It occurred to me that didn’t address a particularly important point that Andrew Sullivan raised in his post responding to our Washington Post piece.
Sullivan says, “Mormonism, in contrast, is always seeking expansion, converts and new missions and if these new markets for their religion reject some aspects of it, the doctrines are changed in a process of continued revelation. Hence the evaporation of the racial doctrines as the LDS church was expanding into South America and Africa.”
I can understand why some would view lifting the ban preventing males of African descent from holding the priesthood as a cynical ploy to gain converts. I don’t see it like that, of course, but I get why others would.
That said, it’s important to consider this point: if the LDS Church were in the business of optimizing its beliefs and practices for the purpose of gaining converts, it would look much, much different than it does today. If were just interested in converts and their money, why would the bar be so high to join and stay? Why would we hold to difficult and controversial practices and ideas like, for example, the Word of Wisdom?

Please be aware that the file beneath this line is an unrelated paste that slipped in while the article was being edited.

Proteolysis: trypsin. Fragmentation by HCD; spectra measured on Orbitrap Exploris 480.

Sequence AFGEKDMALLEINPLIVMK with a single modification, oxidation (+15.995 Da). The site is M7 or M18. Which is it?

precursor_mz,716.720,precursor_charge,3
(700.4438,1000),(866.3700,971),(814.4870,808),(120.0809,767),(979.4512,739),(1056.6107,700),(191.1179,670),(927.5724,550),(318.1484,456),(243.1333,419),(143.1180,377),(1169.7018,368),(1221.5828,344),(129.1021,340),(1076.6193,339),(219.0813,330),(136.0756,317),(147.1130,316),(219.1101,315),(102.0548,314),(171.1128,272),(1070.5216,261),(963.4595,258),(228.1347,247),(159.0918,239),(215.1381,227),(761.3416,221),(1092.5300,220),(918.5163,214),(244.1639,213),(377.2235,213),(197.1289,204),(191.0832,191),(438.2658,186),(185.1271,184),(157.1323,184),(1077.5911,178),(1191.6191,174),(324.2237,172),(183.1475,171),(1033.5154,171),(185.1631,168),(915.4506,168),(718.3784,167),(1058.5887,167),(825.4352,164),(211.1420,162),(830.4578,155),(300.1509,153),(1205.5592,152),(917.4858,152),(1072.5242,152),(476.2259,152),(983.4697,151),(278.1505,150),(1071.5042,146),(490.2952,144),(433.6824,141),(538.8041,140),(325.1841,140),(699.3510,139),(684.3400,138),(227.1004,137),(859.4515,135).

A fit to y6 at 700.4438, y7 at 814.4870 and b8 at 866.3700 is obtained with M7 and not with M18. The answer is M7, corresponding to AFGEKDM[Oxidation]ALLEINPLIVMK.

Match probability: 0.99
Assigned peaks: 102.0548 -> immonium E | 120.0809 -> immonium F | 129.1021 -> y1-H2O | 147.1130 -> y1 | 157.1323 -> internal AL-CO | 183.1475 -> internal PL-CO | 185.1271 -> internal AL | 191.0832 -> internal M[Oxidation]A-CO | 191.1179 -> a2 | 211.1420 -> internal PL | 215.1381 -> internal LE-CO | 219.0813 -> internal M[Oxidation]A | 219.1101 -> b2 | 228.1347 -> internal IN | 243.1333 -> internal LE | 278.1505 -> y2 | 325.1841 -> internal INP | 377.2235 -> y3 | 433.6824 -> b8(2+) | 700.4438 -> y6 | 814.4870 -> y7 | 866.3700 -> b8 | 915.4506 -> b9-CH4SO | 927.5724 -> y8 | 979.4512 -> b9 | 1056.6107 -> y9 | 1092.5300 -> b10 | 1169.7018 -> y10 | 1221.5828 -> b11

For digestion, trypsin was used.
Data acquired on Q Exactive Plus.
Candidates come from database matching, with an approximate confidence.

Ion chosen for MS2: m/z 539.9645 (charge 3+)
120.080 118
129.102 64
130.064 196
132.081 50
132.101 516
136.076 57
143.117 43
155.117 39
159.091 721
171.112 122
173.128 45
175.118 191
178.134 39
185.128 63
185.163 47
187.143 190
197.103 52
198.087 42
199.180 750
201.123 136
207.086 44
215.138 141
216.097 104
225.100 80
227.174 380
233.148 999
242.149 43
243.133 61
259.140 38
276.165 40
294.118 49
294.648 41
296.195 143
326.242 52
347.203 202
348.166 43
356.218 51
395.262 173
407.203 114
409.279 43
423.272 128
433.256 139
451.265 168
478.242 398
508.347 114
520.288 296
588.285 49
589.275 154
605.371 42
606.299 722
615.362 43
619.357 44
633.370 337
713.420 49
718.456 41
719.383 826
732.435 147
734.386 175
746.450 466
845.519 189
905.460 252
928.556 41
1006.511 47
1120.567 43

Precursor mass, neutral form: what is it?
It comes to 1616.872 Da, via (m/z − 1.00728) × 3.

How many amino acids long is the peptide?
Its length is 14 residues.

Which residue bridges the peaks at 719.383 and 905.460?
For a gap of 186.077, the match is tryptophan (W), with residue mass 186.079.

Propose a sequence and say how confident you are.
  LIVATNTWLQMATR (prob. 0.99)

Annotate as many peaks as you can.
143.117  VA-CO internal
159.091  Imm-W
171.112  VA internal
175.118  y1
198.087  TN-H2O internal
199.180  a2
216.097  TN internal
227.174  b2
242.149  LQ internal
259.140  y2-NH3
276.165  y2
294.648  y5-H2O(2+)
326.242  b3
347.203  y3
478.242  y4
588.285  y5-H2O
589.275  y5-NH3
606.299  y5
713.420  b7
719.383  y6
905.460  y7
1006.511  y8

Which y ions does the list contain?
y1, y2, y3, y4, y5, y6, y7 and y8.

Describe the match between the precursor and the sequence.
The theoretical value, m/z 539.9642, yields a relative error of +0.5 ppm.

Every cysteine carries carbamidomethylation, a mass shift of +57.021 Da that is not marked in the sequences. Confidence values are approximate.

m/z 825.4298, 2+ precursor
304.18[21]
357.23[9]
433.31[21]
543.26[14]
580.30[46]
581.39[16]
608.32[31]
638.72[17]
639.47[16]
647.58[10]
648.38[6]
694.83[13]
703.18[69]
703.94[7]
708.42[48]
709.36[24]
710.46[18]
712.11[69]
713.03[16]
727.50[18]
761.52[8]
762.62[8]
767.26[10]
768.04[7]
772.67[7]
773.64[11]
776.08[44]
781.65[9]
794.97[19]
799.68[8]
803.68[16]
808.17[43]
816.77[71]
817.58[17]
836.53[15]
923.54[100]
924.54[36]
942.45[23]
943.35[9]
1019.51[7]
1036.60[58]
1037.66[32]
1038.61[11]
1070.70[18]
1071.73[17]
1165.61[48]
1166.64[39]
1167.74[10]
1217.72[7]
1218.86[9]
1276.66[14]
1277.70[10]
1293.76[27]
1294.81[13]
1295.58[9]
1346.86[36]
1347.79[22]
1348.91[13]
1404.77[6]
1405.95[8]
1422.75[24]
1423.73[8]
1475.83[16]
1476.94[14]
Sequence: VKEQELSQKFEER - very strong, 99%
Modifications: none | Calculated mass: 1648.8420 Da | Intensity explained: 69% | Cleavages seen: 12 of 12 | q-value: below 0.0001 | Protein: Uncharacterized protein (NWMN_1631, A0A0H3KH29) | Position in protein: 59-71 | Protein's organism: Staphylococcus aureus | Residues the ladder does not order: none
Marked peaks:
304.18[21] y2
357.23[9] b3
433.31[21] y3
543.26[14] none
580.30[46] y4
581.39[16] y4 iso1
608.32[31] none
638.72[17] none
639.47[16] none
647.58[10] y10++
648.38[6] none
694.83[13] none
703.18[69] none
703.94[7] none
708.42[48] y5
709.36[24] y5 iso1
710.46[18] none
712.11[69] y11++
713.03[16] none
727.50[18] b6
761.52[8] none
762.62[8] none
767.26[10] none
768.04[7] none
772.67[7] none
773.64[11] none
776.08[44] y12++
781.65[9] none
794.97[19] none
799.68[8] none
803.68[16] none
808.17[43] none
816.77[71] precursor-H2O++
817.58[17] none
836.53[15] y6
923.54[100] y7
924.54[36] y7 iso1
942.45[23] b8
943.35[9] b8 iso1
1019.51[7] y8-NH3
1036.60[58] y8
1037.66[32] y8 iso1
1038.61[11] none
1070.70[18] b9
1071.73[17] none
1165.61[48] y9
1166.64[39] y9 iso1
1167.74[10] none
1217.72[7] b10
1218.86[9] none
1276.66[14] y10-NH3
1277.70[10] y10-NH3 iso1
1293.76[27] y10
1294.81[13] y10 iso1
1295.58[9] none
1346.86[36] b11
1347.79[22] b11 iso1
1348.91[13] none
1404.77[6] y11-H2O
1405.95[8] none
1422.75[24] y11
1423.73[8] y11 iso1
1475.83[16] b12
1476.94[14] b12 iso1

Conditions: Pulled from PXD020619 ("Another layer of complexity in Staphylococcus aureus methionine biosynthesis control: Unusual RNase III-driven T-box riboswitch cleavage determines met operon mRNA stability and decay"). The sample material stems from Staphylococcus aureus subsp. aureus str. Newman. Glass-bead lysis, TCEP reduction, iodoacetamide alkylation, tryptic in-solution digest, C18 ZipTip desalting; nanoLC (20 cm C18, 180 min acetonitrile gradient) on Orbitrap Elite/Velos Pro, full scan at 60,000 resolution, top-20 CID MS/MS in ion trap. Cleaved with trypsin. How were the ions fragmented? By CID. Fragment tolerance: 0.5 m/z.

I’ve been a missionary. Getting people to give up smoking and drinking alcohol and coffee is a tough, tough, tough sell. And it would be relatively easy to give it up, as the World of Wisdom isn’t viewed as an eternal principle. So if the guys running things in SLC wanted more people, why not get rid of all the massive barriers to entry?